In the revised policy [pdf] introduced at the S/SPS Committee meeting on January 13, 2009, the first statement had been deleted prior to the meeting. To the second statement, another had been added: Evaluations of supplementary materials shall be made without regard to the religious or non-religious beliefs and affiliations of the authors of supplementary materials.” This new sentence was clearly added to prohibit any supplemental material from being challenged based on its having been authored by creationists. A prime example is the Discovery Institute’s new textbook, Explore Evolution, which was written by intelligent design creationists at the Discovery Institute, one of whom (Paul Nelson) is actually a young-earth creationist. (Most ID proponents at the Discovery Institute are “old-earth” creationists. See “The Creation-Evolution Continuum” by Eugenie Scott, executive director of the National Center for Science Education.)

In addition, the sentence bears all the marks of Discovery Institute craftsmanship. First, John West, associate director of the Discovery Institute’s creationist Center for Science and Culture, told a Louisiana newspaper last year that DI hopes to see Explore Evolution adopted as a supplement in Louisiana school districts as the result of the LSEA’s passage:

John West, the Discovery Institute’s vice president of public policy and legal affairs, said the group has supported the bill and hopes passage of the bill would allow supplemental materials such as Discover [Explore] Evolution, a book written by Discovery Institute staff that disputes some Darwinian findings. (Opelousas [LA] Daily World, June 16 2008; *Note: the story misreported the book’s title.) (*See LCFS post on Explore Evolution.)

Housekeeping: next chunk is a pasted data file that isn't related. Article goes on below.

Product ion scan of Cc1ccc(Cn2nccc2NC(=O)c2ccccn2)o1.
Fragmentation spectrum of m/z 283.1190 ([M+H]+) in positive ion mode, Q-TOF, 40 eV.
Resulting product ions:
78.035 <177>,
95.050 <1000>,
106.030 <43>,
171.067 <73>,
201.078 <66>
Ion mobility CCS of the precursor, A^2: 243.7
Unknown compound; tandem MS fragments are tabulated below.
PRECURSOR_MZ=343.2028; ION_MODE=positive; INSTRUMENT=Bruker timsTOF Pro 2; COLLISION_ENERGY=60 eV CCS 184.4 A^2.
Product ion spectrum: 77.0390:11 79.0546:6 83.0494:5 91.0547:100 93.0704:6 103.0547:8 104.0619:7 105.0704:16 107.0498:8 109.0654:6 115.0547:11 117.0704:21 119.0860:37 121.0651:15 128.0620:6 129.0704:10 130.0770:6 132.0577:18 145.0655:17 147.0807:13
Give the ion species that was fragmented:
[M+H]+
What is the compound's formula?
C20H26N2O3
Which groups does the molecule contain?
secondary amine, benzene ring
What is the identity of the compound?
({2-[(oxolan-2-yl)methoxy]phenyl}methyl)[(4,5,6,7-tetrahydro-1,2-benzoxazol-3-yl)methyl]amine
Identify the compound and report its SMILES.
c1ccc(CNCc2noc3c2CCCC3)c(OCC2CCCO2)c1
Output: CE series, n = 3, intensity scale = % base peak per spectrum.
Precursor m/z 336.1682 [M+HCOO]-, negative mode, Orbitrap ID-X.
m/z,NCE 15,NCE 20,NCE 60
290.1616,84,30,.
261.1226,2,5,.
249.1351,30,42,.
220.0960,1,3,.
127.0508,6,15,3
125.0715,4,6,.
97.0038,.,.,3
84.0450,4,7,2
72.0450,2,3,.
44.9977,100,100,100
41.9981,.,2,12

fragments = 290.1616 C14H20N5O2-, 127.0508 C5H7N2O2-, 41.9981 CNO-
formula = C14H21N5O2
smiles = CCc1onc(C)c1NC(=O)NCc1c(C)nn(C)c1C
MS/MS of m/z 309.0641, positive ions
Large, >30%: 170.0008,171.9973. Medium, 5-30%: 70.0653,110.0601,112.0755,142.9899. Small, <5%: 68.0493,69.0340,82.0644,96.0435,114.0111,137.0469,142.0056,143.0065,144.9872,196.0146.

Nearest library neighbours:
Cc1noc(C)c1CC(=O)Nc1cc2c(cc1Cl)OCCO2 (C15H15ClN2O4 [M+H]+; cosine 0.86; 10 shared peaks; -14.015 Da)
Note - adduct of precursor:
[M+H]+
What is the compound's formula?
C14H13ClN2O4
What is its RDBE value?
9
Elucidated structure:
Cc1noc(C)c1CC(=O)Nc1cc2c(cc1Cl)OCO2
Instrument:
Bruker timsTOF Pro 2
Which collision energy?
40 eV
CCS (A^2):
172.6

Second, the Discovery Institute whines and complains on a regular basis about its operatives’ creationist beliefs and religious motivations being spotlighted by their critics. In fact, in a September 8, 2008, column entitled Any larger philosophical implications of intelligent design, or any religious motives, beliefs, and affiliations of ID proponents, do not disqualify ID from having scientific merit,” DI staffer Casey Luskin, who attended the May 21, 2008, Louisiana House Education Committee hearing on the LSEA, used language that is virtually identical to the sentence added to the January 13 version of the BESE policy:

Many critics of intelligent design (ID) have argued that ID is not science due to the alleged religious motives, beliefs, and affiliations of its proponents. Critics may trot out quotes from ID proponents discussing their own personal religious beliefs, motives, and affiliations, or discussing the larger philosophical implications they draw from ID, to allege that ID is not science, but religion. These common attacks against ID are both logically fallacious and highly hypocritical. (emphasis added)

(Here, once again, for comparison with Luskin’s words above, is the statement that had been added to the policy prior to the January 13 meeting:Evaluations of supplementary materials shall be made without regard to the religious or non-religious beliefs and affiliations of the authors of supplementary materials.” The added statement’s likeness with Luskin’s Discovery Institute language was no coincidence.)

The final item that the LA Family Forum and its supporters wanted stricken from the policy was the prohibition against teaching creationism. In order to get that sentence removed, they had to give up the Discovery Institute-friendly statement that had been added. But they were happy to do that in order to have the two statements referring to religion and creationism, respectively, removed. And removed they were, by a state board of education that caved in completely to their demands.